Hal ini juga disadari Russell dan kawan-kawan ketika menggagas War Crimes Tribunal.[2] Amerika Serikat dan sekutunya tidak pernah digugat atas kejahatan perang yang mereka lakukan terhadap Vietnam, negara yang baru merdeka, di tahun 1960-an. Kondisi ini bertolak seratus delapan puluh derajat dari komitmen negara-negara “Barat” dalam hal kejahatan berat yang dilakukan oleh Nazi. Pengadilan Nuremberg digelar khusus untuk mengadili Jerman Timur, dalam hal ini Nazi, atas kejahatan genosida terhadap bangsa Yahudi. Berkaca pada Nuremberg Tribunal tersebut, tribunal yang banyak dikritik sebagai pengadilan sang pemenang atas mereka yang jadi pecundang, Russel dan kawan-kawan menggagas sebuah cermin baru untuk masyarakat dunia berkaca pada kejahatan perang yang sesungguhnya. Sebagaimana disampaikan Sartre dalam salah satu sesi tribunal:

You know the truth: in the last twenty years, the great historical act has been the struggle of the underdeveloped nations for their freedom. The colonial empires have crumbled, and in their place independent nations have grown or have reclaimed ancient and traditional independence which had been eliminated by colonialism. All this has happened in suffering, sweat and blood. A tribunal such as that of Nuremberg has become a permanent necessity. I have already said that, before the Nazi trials, war was lawless. The Nuremberg Tribunal, an ambiguous reality, was created from the highest legal principles no doubt but, at the same time, it created a precedent, the embryo of a tradition. Nobody can go back, stop what has already existed, nor, when a small and poor country is the object of aggression, prevent one from thinking back to those trials and saying to oneself: it is this very same thing that was condemned then. In this way, the hasty and incomplete measures taken and then abandoned by the Allies in 1945 have created a real gap in international affairs. We sadly lack an organization which has been created and affirmed in its permanency and universality and which has irreversibly defined its rights and duties. It is a gap which must be filled and yet which no one will fill.[3]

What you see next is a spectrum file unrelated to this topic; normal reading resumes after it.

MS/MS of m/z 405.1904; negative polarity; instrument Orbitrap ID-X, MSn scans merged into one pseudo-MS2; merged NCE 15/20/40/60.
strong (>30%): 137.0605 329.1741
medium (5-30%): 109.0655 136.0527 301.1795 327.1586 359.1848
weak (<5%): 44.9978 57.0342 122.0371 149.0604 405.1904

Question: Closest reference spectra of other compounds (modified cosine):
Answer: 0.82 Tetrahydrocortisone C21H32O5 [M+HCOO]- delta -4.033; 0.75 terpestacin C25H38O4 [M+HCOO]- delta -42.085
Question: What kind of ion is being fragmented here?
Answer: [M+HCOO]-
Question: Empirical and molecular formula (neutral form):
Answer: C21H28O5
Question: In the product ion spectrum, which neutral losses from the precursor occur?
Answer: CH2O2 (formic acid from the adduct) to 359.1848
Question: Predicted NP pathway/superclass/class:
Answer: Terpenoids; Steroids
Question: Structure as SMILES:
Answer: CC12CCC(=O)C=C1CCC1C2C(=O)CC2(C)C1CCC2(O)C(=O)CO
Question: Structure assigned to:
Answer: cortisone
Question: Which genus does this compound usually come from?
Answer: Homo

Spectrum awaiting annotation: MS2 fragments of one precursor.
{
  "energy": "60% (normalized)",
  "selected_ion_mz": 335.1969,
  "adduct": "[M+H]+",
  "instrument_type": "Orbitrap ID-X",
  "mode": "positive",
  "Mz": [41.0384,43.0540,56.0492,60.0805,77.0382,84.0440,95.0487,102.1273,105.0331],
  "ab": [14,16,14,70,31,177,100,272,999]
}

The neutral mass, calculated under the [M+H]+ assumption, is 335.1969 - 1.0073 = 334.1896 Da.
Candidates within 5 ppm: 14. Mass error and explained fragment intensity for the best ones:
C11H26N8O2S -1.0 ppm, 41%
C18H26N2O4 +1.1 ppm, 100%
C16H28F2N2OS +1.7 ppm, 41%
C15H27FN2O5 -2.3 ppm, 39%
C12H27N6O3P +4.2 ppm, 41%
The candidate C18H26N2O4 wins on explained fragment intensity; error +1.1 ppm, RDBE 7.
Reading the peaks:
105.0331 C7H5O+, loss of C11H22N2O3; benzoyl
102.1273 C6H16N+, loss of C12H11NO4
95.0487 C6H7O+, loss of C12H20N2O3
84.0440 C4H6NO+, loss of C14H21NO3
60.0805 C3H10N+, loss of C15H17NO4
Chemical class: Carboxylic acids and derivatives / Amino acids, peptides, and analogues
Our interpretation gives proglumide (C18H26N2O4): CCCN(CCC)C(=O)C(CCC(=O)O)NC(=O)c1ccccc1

Kalimat terakhir merupakan benang merah dari beragam inisiatif pelaksanaan TRI. Sebuah TRI berperan dalam mengisi kekosongan hukum yang diciptakan oleh negara-negara besar yang kemudian ditinggalkan ketika kejahatan justru dilakukan oleh negara-negara ini terhadap negara kecil. Kekosongan yang sama yang juga ditinggalkan oleh rezim-rezim penguasa di sebuah Negara yang dengan sewenang-wenang melakukan kejahatan berat terhadap warga negaranya sendiri, atau terhadap warga negara lain. Tribunal ini menegaskan pentingnya keadilan formal, dan bahwa keadilan adalah juga suatu hak dan kewajiban bagi masyarakat dunia, tidak hanya terbatas pada otoritas resmi negara atau pemerintah, untuk mewujudkannya.